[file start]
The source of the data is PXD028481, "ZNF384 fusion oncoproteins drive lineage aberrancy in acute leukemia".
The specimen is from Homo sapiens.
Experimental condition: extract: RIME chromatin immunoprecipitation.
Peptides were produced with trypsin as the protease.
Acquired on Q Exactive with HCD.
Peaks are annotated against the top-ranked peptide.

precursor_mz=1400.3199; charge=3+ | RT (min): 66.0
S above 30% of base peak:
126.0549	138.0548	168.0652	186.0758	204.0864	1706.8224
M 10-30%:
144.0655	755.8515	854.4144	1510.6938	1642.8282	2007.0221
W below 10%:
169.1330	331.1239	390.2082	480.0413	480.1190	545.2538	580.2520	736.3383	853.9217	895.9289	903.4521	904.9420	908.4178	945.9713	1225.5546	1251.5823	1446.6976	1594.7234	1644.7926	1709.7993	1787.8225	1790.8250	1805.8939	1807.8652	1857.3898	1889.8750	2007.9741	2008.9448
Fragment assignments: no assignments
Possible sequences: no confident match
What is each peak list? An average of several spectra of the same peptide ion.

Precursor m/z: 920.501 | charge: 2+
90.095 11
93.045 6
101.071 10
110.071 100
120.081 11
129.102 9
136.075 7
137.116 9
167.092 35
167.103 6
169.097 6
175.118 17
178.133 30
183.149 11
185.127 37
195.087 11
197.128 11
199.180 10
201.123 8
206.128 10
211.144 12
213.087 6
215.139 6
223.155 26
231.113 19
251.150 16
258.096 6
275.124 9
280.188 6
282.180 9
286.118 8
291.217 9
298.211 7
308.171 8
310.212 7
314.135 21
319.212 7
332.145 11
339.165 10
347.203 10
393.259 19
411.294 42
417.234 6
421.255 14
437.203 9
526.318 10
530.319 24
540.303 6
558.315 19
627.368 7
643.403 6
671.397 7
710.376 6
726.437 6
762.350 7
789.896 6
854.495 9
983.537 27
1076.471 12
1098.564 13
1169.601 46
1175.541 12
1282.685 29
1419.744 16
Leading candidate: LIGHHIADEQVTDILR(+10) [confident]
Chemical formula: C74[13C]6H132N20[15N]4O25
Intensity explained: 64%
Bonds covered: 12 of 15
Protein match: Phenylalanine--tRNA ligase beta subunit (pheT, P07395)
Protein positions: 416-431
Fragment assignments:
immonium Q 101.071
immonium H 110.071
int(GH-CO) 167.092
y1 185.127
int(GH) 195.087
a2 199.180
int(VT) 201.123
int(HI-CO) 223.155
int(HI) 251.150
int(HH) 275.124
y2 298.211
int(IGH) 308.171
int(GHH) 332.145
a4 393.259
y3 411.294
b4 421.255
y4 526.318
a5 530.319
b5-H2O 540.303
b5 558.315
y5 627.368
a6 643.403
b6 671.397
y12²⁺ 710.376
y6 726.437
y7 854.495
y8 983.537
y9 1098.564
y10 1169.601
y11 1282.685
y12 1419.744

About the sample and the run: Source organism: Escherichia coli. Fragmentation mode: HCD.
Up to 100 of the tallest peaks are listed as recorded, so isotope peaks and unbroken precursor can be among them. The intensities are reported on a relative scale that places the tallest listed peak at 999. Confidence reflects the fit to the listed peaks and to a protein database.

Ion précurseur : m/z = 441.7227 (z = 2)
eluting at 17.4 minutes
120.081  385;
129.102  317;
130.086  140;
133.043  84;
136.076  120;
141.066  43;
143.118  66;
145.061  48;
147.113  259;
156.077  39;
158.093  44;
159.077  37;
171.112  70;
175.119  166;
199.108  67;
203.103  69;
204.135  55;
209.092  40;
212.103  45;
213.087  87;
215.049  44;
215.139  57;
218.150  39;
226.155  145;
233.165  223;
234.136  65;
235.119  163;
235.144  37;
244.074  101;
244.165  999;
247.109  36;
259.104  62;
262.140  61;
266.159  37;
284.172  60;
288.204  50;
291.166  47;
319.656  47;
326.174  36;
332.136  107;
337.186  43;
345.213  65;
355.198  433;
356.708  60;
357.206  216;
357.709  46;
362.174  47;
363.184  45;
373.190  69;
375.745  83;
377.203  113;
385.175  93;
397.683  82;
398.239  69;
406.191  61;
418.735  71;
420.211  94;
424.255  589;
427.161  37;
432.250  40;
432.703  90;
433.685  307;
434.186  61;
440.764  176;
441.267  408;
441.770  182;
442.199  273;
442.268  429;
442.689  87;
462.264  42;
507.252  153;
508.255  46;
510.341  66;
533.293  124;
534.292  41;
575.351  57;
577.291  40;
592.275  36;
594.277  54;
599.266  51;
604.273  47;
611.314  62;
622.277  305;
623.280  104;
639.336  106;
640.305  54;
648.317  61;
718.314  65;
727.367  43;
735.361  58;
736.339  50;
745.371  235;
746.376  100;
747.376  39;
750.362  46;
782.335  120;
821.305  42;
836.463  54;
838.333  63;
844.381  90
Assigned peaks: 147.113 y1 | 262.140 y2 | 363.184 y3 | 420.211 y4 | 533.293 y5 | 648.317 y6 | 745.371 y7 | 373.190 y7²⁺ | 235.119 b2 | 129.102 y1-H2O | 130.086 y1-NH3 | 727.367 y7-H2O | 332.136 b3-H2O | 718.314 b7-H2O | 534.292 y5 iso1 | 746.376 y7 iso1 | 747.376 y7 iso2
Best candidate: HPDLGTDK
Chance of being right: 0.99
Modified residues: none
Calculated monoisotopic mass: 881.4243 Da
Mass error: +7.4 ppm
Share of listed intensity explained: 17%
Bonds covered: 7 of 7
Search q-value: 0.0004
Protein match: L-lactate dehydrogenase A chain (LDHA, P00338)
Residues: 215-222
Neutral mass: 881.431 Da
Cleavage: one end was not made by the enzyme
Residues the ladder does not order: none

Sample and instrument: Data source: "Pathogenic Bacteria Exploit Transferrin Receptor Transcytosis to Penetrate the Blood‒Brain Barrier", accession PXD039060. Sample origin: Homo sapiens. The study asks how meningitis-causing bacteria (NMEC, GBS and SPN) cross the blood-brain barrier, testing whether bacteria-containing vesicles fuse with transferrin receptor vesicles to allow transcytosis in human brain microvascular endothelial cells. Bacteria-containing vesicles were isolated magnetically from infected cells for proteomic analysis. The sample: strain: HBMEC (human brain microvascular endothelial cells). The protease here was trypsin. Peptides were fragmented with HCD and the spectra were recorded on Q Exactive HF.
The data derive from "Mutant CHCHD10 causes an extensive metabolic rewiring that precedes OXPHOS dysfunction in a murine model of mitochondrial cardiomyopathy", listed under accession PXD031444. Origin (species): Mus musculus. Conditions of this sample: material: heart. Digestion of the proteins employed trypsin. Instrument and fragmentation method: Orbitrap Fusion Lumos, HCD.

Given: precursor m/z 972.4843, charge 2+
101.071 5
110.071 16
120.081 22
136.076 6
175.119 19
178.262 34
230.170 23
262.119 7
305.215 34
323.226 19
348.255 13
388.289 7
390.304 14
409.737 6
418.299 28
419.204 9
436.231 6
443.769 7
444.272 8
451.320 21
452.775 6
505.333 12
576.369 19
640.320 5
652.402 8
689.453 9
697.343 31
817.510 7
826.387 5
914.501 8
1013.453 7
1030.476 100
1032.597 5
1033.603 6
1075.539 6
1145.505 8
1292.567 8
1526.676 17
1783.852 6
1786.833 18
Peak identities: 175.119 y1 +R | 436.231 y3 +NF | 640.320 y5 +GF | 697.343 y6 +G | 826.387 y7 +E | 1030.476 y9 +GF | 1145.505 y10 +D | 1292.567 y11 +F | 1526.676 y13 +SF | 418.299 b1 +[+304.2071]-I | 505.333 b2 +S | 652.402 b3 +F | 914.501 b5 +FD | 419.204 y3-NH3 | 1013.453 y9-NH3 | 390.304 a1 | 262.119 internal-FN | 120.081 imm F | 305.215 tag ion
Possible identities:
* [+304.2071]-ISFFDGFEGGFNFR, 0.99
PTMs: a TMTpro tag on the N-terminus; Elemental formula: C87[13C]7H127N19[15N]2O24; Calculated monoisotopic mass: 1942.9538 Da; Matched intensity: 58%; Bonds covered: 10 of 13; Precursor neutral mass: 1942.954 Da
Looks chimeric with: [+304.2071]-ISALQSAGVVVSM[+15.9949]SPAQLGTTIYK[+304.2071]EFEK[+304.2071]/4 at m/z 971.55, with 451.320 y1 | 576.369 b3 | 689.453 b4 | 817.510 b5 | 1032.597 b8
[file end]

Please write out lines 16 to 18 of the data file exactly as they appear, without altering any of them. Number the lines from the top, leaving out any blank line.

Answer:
What is each peak list? An average of several spectra of the same peptide ion.

Precursor m/z: 920.501 | charge: 2+
90.095 11